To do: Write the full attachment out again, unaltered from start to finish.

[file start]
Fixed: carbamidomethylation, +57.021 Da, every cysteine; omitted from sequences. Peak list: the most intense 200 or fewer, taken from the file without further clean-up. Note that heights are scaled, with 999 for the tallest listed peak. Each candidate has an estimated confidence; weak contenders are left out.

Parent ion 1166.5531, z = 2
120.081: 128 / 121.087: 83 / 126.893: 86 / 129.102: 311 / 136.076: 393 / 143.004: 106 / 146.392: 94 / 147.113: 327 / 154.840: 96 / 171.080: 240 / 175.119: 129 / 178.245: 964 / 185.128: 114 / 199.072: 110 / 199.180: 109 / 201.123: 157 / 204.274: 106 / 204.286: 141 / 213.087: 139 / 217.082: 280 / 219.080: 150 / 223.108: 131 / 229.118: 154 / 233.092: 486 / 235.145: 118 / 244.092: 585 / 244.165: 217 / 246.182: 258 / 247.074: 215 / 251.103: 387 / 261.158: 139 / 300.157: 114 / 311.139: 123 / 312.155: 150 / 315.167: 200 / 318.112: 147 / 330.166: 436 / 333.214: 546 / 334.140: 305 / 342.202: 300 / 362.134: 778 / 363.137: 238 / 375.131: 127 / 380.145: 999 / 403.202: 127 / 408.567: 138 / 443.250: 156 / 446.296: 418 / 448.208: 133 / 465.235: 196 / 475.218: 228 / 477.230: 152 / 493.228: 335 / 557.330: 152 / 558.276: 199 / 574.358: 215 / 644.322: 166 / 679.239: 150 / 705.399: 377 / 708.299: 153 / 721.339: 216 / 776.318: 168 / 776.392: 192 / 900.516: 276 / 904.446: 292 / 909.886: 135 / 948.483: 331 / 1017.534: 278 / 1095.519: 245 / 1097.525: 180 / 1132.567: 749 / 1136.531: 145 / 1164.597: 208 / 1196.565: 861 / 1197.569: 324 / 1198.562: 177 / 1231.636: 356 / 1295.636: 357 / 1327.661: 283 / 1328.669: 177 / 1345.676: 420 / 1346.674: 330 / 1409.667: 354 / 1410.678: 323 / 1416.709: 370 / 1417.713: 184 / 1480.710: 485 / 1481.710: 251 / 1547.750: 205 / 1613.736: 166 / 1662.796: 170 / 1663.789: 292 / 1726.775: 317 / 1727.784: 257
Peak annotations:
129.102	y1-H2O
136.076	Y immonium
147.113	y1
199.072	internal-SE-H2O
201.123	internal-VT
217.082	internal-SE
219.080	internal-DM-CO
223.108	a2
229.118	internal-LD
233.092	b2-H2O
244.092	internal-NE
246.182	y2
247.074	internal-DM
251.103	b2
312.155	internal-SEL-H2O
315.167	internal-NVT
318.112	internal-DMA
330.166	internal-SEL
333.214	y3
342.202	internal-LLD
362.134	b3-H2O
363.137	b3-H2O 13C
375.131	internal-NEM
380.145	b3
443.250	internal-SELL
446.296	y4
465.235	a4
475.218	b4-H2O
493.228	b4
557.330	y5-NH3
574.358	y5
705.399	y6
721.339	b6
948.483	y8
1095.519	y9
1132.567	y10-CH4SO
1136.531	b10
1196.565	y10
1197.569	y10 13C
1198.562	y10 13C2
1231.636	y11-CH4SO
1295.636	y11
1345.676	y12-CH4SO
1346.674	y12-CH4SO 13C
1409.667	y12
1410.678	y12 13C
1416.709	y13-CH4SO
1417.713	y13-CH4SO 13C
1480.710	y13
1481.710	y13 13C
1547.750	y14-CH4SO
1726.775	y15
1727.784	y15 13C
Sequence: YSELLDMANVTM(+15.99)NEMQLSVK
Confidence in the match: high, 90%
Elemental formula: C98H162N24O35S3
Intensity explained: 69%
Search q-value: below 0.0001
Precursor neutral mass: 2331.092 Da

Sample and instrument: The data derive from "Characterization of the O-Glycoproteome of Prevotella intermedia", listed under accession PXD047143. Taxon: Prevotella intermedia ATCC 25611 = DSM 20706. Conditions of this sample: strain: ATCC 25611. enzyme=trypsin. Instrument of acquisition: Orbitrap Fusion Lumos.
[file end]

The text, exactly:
Fixed: carbamidomethylation, +57.021 Da, every cysteine; omitted from sequences. Peak list: the most intense 200 or fewer, taken from the file without further clean-up. Note that heights are scaled, with 999 for the tallest listed peak. Each candidate has an estimated confidence; weak contenders are left out.

Parent ion 1166.5531, z = 2
120.081: 128 / 121.087: 83 / 126.893: 86 / 129.102: 311 / 136.076: 393 / 143.004: 106 / 146.392: 94 / 147.113: 327 / 154.840: 96 / 171.080: 240 / 175.119: 129 / 178.245: 964 / 185.128: 114 / 199.072: 110 / 199.180: 109 / 201.123: 157 / 204.274: 106 / 204.286: 141 / 213.087: 139 / 217.082: 280 / 219.080: 150 / 223.108: 131 / 229.118: 154 / 233.092: 486 / 235.145: 118 / 244.092: 585 / 244.165: 217 / 246.182: 258 / 247.074: 215 / 251.103: 387 / 261.158: 139 / 300.157: 114 / 311.139: 123 / 312.155: 150 / 315.167: 200 / 318.112: 147 / 330.166: 436 / 333.214: 546 / 334.140: 305 / 342.202: 300 / 362.134: 778 / 363.137: 238 / 375.131: 127 / 380.145: 999 / 403.202: 127 / 408.567: 138 / 443.250: 156 / 446.296: 418 / 448.208: 133 / 465.235: 196 / 475.218: 228 / 477.230: 152 / 493.228: 335 / 557.330: 152 / 558.276: 199 / 574.358: 215 / 644.322: 166 / 679.239: 150 / 705.399: 377 / 708.299: 153 / 721.339: 216 / 776.318: 168 / 776.392: 192 / 900.516: 276 / 904.446: 292 / 909.886: 135 / 948.483: 331 / 1017.534: 278 / 1095.519: 245 / 1097.525: 180 / 1132.567: 749 / 1136.531: 145 / 1164.597: 208 / 1196.565: 861 / 1197.569: 324 / 1198.562: 177 / 1231.636: 356 / 1295.636: 357 / 1327.661: 283 / 1328.669: 177 / 1345.676: 420 / 1346.674: 330 / 1409.667: 354 / 1410.678: 323 / 1416.709: 370 / 1417.713: 184 / 1480.710: 485 / 1481.710: 251 / 1547.750: 205 / 1613.736: 166 / 1662.796: 170 / 1663.789: 292 / 1726.775: 317 / 1727.784: 257
Peak annotations:
129.102	y1-H2O
136.076	Y immonium
147.113	y1
199.072	internal-SE-H2O
201.123	internal-VT
217.082	internal-SE
219.080	internal-DM-CO
223.108	a2
229.118	internal-LD
233.092	b2-H2O
244.092	internal-NE
246.182	y2
247.074	internal-DM
251.103	b2
312.155	internal-SEL-H2O
315.167	internal-NVT
318.112	internal-DMA
330.166	internal-SEL
333.214	y3
342.202	internal-LLD
362.134	b3-H2O
363.137	b3-H2O 13C
375.131	internal-NEM
380.145	b3
443.250	internal-SELL
446.296	y4
465.235	a4
475.218	b4-H2O
493.228	b4
557.330	y5-NH3
574.358	y5
705.399	y6
721.339	b6
948.483	y8
1095.519	y9
1132.567	y10-CH4SO
1136.531	b10
1196.565	y10
1197.569	y10 13C
1198.562	y10 13C2
1231.636	y11-CH4SO
1295.636	y11
1345.676	y12-CH4SO
1346.674	y12-CH4SO 13C
1409.667	y12
1410.678	y12 13C
1416.709	y13-CH4SO
1417.713	y13-CH4SO 13C
1480.710	y13
1481.710	y13 13C
1547.750	y14-CH4SO
1726.775	y15
1727.784	y15 13C
Sequence: YSELLDMANVTM(+15.99)NEMQLSVK
Confidence in the match: high, 90%
Elemental formula: C98H162N24O35S3
Intensity explained: 69%
Search q-value: below 0.0001
Precursor neutral mass: 2331.092 Da

Sample and instrument: The data derive from "Characterization of the O-Glycoproteome of Prevotella intermedia", listed under accession PXD047143. Taxon: Prevotella intermedia ATCC 25611 = DSM 20706. Conditions of this sample: strain: ATCC 25611. enzyme=trypsin. Instrument of acquisition: Orbitrap Fusion Lumos.